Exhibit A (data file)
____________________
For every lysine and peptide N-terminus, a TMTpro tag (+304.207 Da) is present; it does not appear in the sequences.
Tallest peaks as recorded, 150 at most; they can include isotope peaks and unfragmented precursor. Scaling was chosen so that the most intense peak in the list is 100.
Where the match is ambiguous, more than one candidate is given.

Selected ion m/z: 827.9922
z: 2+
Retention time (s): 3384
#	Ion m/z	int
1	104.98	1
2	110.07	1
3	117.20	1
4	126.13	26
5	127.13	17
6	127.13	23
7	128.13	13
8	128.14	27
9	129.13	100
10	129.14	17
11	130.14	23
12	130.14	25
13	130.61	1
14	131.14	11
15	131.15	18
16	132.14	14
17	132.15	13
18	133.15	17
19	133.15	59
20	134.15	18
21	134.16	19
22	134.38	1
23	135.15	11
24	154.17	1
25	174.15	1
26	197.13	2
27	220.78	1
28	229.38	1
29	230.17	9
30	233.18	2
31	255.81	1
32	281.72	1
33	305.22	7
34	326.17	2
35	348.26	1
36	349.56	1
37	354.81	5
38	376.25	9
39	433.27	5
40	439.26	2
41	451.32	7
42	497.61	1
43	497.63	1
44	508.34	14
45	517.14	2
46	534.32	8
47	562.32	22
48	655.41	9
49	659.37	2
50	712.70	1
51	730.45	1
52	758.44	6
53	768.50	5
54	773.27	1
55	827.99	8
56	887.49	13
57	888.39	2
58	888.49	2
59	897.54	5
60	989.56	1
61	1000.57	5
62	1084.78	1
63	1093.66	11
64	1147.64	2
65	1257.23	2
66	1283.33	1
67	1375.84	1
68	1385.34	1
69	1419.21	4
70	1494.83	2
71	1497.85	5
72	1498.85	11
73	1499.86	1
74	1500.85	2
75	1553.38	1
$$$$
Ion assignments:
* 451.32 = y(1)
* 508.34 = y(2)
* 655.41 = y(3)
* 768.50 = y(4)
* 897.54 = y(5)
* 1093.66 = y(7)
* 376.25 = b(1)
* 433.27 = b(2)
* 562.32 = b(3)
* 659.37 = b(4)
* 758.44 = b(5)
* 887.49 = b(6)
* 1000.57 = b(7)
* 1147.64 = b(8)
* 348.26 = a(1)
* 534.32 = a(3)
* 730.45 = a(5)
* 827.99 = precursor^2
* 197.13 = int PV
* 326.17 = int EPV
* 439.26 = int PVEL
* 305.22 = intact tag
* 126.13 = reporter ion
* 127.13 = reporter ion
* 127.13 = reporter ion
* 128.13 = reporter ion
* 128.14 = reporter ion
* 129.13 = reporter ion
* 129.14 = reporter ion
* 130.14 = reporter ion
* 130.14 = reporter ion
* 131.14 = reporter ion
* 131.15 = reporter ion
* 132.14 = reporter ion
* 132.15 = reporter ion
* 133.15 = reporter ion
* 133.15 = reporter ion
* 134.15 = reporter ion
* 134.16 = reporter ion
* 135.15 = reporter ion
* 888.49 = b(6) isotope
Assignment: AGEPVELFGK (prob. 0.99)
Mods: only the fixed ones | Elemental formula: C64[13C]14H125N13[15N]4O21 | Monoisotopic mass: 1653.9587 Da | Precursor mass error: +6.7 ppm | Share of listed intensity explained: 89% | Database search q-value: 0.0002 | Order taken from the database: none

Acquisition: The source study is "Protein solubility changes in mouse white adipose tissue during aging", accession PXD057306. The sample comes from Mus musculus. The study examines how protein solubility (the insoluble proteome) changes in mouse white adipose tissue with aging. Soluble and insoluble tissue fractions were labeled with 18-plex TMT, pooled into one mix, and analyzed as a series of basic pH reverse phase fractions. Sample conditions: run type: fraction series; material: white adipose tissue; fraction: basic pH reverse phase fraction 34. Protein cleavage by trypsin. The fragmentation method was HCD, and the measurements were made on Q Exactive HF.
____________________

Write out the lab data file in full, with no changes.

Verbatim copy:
For every lysine and peptide N-terminus, a TMTpro tag (+304.207 Da) is present; it does not appear in the sequences.
Tallest peaks as recorded, 150 at most; they can include isotope peaks and unfragmented precursor. Scaling was chosen so that the most intense peak in the list is 100.
Where the match is ambiguous, more than one candidate is given.

Selected ion m/z: 827.9922
z: 2+
Retention time (s): 3384
#	Ion m/z	int
1	104.98	1
2	110.07	1
3	117.20	1
4	126.13	26
5	127.13	17
6	127.13	23
7	128.13	13
8	128.14	27
9	129.13	100
10	129.14	17
11	130.14	23
12	130.14	25
13	130.61	1
14	131.14	11
15	131.15	18
16	132.14	14
17	132.15	13
18	133.15	17
19	133.15	59
20	134.15	18
21	134.16	19
22	134.38	1
23	135.15	11
24	154.17	1
25	174.15	1
26	197.13	2
27	220.78	1
28	229.38	1
29	230.17	9
30	233.18	2
31	255.81	1
32	281.72	1
33	305.22	7
34	326.17	2
35	348.26	1
36	349.56	1
37	354.81	5
38	376.25	9
39	433.27	5
40	439.26	2
41	451.32	7
42	497.61	1
43	497.63	1
44	508.34	14
45	517.14	2
46	534.32	8
47	562.32	22
48	655.41	9
49	659.37	2
50	712.70	1
51	730.45	1
52	758.44	6
53	768.50	5
54	773.27	1
55	827.99	8
56	887.49	13
57	888.39	2
58	888.49	2
59	897.54	5
60	989.56	1
61	1000.57	5
62	1084.78	1
63	1093.66	11
64	1147.64	2
65	1257.23	2
66	1283.33	1
67	1375.84	1
68	1385.34	1
69	1419.21	4
70	1494.83	2
71	1497.85	5
72	1498.85	11
73	1499.86	1
74	1500.85	2
75	1553.38	1
$$$$
Ion assignments:
* 451.32 = y(1)
* 508.34 = y(2)
* 655.41 = y(3)
* 768.50 = y(4)
* 897.54 = y(5)
* 1093.66 = y(7)
* 376.25 = b(1)
* 433.27 = b(2)
* 562.32 = b(3)
* 659.37 = b(4)
* 758.44 = b(5)
* 887.49 = b(6)
* 1000.57 = b(7)
* 1147.64 = b(8)
* 348.26 = a(1)
* 534.32 = a(3)
* 730.45 = a(5)
* 827.99 = precursor^2
* 197.13 = int PV
* 326.17 = int EPV
* 439.26 = int PVEL
* 305.22 = intact tag
* 126.13 = reporter ion
* 127.13 = reporter ion
* 127.13 = reporter ion
* 128.13 = reporter ion
* 128.14 = reporter ion
* 129.13 = reporter ion
* 129.14 = reporter ion
* 130.14 = reporter ion
* 130.14 = reporter ion
* 131.14 = reporter ion
* 131.15 = reporter ion
* 132.14 = reporter ion
* 132.15 = reporter ion
* 133.15 = reporter ion
* 133.15 = reporter ion
* 134.15 = reporter ion
* 134.16 = reporter ion
* 135.15 = reporter ion
* 888.49 = b(6) isotope
Assignment: AGEPVELFGK (prob. 0.99)
Mods: only the fixed ones | Elemental formula: C64[13C]14H125N13[15N]4O21 | Monoisotopic mass: 1653.9587 Da | Precursor mass error: +6.7 ppm | Share of listed intensity explained: 89% | Database search q-value: 0.0002 | Order taken from the database: none

Acquisition: The source study is "Protein solubility changes in mouse white adipose tissue during aging", accession PXD057306. The sample comes from Mus musculus. The study examines how protein solubility (the insoluble proteome) changes in mouse white adipose tissue with aging. Soluble and insoluble tissue fractions were labeled with 18-plex TMT, pooled into one mix, and analyzed as a series of basic pH reverse phase fractions. Sample conditions: run type: fraction series; material: white adipose tissue; fraction: basic pH reverse phase fraction 34. Protein cleavage by trypsin. The fragmentation method was HCD, and the measurements were made on Q Exactive HF.